Stopping only when I reach the edge of the bay, I brace both hands on my knees while I pant. When I finally lift my head, I see pelicans flying low over the water and two guys fishing off opposite ends of a boat. Farther out, red and purple kayaks skim through the waves, their paddles flashing in unison. I turn my head to look back at the trees. Maybe, I’m dehydrated. Maybe, some repressed relationship thing is manifesting. I need something to eat.
The path takes me to the marina store where I rummage through the freezer and find a restorative triple chocolate ice cream bar. At the register, I watch the cashier read my shirt and realize that she is preparing to say something about it. I brace myself for a Jesus reference.
“Oh, honey. You’re not here by yourself, are you?”
This is not what I expected. Why all the concern about my relationship status? Maybe, she isn’t straight. I give her a more appraising look. She’s big and bleached blond and has a pink, stretched-out tube top under her marina shirt. She’s sexy for sure, and she knows it. Being a trained investigator, I notice the wedding ring. It’s unlikely she’s coming on to me. Besides, her tone is more motherly than vamp.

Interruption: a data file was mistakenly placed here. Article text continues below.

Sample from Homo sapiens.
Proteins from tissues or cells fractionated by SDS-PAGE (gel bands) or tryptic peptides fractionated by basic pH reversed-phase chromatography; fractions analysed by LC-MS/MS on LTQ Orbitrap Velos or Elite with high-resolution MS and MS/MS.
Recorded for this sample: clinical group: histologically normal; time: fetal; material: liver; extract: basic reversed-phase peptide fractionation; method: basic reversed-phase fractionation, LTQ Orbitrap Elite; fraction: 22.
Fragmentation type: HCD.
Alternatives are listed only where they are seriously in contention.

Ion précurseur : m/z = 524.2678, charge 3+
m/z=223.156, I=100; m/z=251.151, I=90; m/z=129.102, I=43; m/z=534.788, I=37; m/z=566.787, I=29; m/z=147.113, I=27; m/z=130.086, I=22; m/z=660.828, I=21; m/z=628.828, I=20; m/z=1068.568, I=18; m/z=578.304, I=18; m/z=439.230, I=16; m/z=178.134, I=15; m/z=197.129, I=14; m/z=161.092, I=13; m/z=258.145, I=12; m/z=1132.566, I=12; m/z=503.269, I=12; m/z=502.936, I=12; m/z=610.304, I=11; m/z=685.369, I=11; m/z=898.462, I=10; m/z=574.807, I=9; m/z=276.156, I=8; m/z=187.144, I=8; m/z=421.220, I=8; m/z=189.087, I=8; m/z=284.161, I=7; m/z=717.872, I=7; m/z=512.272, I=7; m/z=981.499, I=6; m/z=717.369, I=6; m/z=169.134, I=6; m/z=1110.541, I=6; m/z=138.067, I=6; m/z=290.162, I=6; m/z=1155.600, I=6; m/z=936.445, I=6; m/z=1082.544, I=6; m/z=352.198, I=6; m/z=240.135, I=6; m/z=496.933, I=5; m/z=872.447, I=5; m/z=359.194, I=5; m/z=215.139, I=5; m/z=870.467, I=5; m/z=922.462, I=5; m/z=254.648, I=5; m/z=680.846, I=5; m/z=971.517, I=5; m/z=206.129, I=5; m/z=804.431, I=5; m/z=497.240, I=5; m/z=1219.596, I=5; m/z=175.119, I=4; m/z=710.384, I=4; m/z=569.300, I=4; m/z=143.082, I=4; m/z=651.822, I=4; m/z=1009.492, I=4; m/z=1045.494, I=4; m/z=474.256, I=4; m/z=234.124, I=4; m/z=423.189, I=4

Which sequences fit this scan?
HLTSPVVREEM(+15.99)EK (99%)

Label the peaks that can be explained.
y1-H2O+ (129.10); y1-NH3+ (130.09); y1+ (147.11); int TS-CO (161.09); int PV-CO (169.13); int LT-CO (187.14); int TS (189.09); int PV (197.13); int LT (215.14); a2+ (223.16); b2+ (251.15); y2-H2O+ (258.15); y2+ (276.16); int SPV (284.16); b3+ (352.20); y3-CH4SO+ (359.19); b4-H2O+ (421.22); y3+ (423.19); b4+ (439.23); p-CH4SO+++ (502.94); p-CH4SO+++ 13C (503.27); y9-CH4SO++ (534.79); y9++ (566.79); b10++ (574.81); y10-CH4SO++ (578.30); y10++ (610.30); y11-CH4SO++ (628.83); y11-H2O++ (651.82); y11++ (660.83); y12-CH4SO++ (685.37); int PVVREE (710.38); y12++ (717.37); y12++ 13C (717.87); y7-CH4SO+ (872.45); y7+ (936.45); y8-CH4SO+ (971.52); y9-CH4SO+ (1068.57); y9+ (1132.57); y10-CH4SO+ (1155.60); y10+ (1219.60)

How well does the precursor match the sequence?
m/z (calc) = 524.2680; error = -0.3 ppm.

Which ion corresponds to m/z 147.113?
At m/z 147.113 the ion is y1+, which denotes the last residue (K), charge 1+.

“No, my partner and I are staying at one of the cottages.”
“A partner, that’s good. There’s no problem, then.” She hands over my change and turns to the next customer.
I take my treat and sit on a bench overlooking the water. A crocodile is sunning on the far bank. It distracts me long enough to take note of its upper and lower teeth and the interlocking pattern they form, but then I think about the cashier and the hotel clerk. Something’s not right. I try to analyze their behavior as some strange form of homophobia, but I can’t make it fit. Once the remains of the ice cream are licked off my fingers, I throw the stick and wrapper away and check the time. It’s still too soon to disturb “The Great Writer,” so I return to the store and buy breakfast and snack supplies for the cottage. As I pay and ask about a restaurant, I look for clues in the cashier’s expression, but she just smiles in a friendly way. I watch the crocodile until I decide that Jenn’s had enough alone time.
Jenn isn’t in the cottage and hasn’t left a note, but I follow the direction of her wheel tracks until I see her up on the observation platform at something called the “Eco-Pond.” I watch her talking to someone I can’t see. Her curls bounce and her hands move around in that quick, excited, come-hither manner that she has. Then they drop, and I see her lean in and listen in an overly-attentive way as she rubs her fingers slowly along her joystick.
It’s time to climb the steps, and, as I do, the person she’s talking to is revealed. A banded ranger’s hat and sunglasses are followed by the green uniform with its brass name tag – Ranger R. Rodgers. I snicker. The woman must hear a lot of “where’s Trigger?” I lean down and give Jenn a kiss.